The character of the street where I live is varied and, to me, somewhat sad. Two blocks from my residence there is an apartment building that houses a number of registered sex offenders. Next to this are two smaller buildings of apartments which house several families with children. Criminality seems to lurk below the surface, just around the corner, in every direction from the house where I live with my own wife and child. And it seems to linger, not quite threatening, but ready to strike should someone, one of us in the neighborhood, protest too much.
Next door to us is a man who rents homes to a number of persons with interesting past times and no discernible means of employment. One man, a regular drunkard, has harangued and harassed not only us but several of our neighbors across the street. He once relieved himself onto the street in front of his landlord’s house, exposing himself to our neighbors grandchildren across the way. The police were called but merely escorted the man back to his hovel with recommendations of ‘sleeping it off’.
This same man has harassed another woman who lives alone. He yells at her in the street and gesticulates wildly when she drives to and from her home. She is frightened and has called the police on many different occasions. The last time she called he was arrested and driven away, only to return two days later.
He stands in the yard drinking from bottles in paper bags, ear buds in place, shouting garbled, incomprehensible lyrics to what appear to be aggressive and angry songs.
Then there are the folks that have bought and remodeled their homes. Turning them into expensive mini-estates. They come and go via their garage. Never venturing forth but to go to and from their jobs. Their eyes concealed by sunglasses. Their faces averted to the street as a whole. They have lawn men, and handy men, that do all that needs doing out in the open where the rest of my neighbors move and breathe.
We are a community of socially exhausted loners and sad reprobates.
There is a strange rhythm to the days that make up the long tail of the Summer in Texas. The air is thick and sticks to the skin and clothes. The kinky unruliness in the curl of hair daily made straight by the different ladies makes for a barometer for the rains likely to come. Clouds invading the otherwise clear and sunny skies faster than an army after oil. Gone just as quick.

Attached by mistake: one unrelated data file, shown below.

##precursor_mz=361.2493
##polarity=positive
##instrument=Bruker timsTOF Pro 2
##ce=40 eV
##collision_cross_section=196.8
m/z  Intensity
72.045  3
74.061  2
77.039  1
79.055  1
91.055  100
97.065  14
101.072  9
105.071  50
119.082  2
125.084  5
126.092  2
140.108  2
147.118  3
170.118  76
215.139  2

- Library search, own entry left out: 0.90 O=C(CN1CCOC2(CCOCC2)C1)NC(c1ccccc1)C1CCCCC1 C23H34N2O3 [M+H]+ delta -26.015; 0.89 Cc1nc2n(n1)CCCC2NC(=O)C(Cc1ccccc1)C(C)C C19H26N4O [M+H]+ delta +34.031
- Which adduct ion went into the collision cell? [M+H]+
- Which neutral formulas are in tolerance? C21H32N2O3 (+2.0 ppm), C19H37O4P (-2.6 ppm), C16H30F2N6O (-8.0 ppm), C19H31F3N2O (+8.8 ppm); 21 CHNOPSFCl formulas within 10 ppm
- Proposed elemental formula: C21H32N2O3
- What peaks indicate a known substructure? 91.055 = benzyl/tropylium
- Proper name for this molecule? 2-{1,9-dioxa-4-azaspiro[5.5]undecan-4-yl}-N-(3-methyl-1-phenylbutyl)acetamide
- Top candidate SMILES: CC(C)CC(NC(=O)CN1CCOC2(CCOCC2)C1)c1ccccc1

On days like these you wait for the breaks and changes. The little moments when the sun is low, in the mornings and evenings, a breeze is easier to come by and the shadows longer and cooler. You stretch and move with a quicker step. Drink down your coffee, which is honestly too hot a thing to be having given the weather, but you do. A light breakfast. No lunch. And a long and full dinner accompanied by ice tea and dessert.
Stories gather importance in these times. They come as welcome breaks against the discomfort of the heat. Summer beats at you with two clenched fists. Not hard enough to knock you over, but strong enough, reminding you that you are small and weak. You think about getting the hell out of the heat. Moving somewhere cooler. Someplace without a 100 degree summer.
But the skies are big and the nights bring bigger dreams. A hearty pride takes up in your heart and you see a place that might be worth making roots for. Home. Things come. Things go. Bad times always seem to linger longer than the good. But it comes down to a balance between the two. I stretch out and find myself where I need to be. The strange pulse of belonging and the promise of a restful peace some time, not too far off, but far enough. Big enough.
There is a strange rhythm to the days that make up the long tail of Summer in Texas.
Change is inevitable, and without it there could be no hope. But the reality of the commonplace, the average, the mean, dictates that hope can only ever be a short lived shuffling. A spark that flares in an instant and then is gone out. It may catch, may light the world around you on fire, but more often it only reveals in a flash the ugly lines of the reality of being. The sharper lines making each difficulty more hurtful than the last.
L. has experienced her first great encounter with change. A friend has moved from our city to another. Her world has been rocked and I can feel the gnawing ache in her chest as she wrestles with sadness. I am hesitant to offer a fix, to try and make things better, too quickly or easily. Life cannot be fixed. It will not become easier, only more commonplace. Truth be told, I have no fix, so I couldn’t do anything even if I wanted.